The Culture and Challenges of Health Care IT Leadership

By Rachael Britt-McGraw, Chief Information Officer, Tennessee Orthopaedic Alliance

Rachael Britt-McGraw, CIO, Tennessee Orthopaedic Alliance
Rachael Britt-McGraw, CIO, Tennessee Orthopaedic Alliance
I’ve been fortunate to work in the field of Information Technology for over 25 years now, serving within virtually every discipline of IT in some of the world’s largest companies and across many different industries. When I came into the health care industry back in 2012, I was shocked by the IT landscape and wondered at how it could be so far behind other industries from a technology perspective. None of the industries I’ve served in the past faces the challenges that health care faces today. The industry has largely gone surprisingly unregulated, and within only the past few years there has been a glut of regulatory requirements introduced. There are suddenly huge technological demands upon the industry that cannot now be quickly or easily met. Today, there is a lack of strong IT underpinning across the board and the IT talent pools with heath care experience are shallow, while need for that talent is at an all-time high.
In general terms, for many years, there was significant underfunding of technology infrastructure and an underestimation of the need for and value of strong IT professionals within the health care industry. Adoption of core maintenance systems, standardization, and technological best practices has lagged as compared with other industries. Change control, proper software testing and quality assurance measures, and other widely accepted ITIL concepts are only now finally gaining traction within health care. Much to my amazement, a large percentage of executives at health care and hospital entities have not historically viewed Information Technology as a strategic part of their business. Rather, many have viewed IT as a necessary and expensive evil that cannot possibly be understood. In these environments there is often no IT influence on the Board of Directors or IT seat at the table for strategic planning, grave and costly mistakes in today’s business world.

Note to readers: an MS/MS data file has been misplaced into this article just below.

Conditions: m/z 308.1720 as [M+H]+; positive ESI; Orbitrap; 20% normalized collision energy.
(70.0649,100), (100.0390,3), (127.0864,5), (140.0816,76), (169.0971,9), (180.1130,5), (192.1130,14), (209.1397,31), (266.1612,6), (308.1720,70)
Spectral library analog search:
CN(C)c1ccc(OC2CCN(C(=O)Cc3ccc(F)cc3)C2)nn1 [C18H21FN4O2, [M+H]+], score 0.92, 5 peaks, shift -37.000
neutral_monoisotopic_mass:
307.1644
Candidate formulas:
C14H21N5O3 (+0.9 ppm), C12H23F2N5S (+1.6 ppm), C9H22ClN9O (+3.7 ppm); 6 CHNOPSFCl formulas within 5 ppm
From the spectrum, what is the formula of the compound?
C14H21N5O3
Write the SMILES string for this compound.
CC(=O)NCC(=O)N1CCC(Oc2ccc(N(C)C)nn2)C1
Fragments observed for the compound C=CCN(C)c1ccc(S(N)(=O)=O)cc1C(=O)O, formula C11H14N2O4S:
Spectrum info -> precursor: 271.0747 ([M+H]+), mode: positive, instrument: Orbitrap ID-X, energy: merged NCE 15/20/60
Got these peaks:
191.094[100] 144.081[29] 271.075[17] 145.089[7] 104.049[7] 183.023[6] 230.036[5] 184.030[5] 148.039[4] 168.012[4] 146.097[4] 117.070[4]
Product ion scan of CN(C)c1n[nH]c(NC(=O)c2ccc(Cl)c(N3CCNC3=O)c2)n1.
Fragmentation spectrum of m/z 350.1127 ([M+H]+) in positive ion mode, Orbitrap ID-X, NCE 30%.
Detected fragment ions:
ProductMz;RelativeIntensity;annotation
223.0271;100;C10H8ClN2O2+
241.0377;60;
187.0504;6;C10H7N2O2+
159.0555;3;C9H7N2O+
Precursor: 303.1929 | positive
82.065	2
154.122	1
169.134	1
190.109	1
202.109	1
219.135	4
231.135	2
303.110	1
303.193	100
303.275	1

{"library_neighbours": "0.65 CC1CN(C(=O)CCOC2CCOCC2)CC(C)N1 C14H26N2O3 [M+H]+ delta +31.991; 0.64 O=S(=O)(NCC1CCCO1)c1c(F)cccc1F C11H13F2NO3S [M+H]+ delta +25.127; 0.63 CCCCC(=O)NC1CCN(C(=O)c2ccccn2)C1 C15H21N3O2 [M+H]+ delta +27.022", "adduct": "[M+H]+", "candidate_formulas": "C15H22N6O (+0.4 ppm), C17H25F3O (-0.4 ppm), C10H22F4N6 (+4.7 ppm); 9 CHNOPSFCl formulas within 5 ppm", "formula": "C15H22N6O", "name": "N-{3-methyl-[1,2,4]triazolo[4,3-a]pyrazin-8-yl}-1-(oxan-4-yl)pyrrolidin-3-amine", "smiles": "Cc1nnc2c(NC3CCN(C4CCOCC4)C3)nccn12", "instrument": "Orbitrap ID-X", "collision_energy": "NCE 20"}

To make any company’s Information Technology investments valuable, it is necessary first and foremost to recognize the need to seat IT leadership at an executive and strategic level. It is of course necessary that these people understand technology and the application of it to meet business goals, but it is also necessary for the CIO to understand all areas of the organization. The CIO is in a unique position to see data flows, inputs, outputs and requirements of all disparate areas and departments within a business, and is the only person who must gain this level of detailed understanding in order to be successful. That is to say, the savvy CFO with deep financial acumen can apply that, for example, and do a fine job with the financials, reporting, payroll, AR/AP and debt structure without really understanding the work flow of patients through every step of a clinic or hospital, or the specific duties of front desk, clinical, or imaging staff positions. But the savvy CIO with deep technical skills cannot apply just those technical skills and expect success utilizing technology to drive efficiency in those positions. If the CIO does not understand these details, software will be purchased or developed that doesn’t meet the business needs, or worse yet , cripples the ability to drive efficient business flow.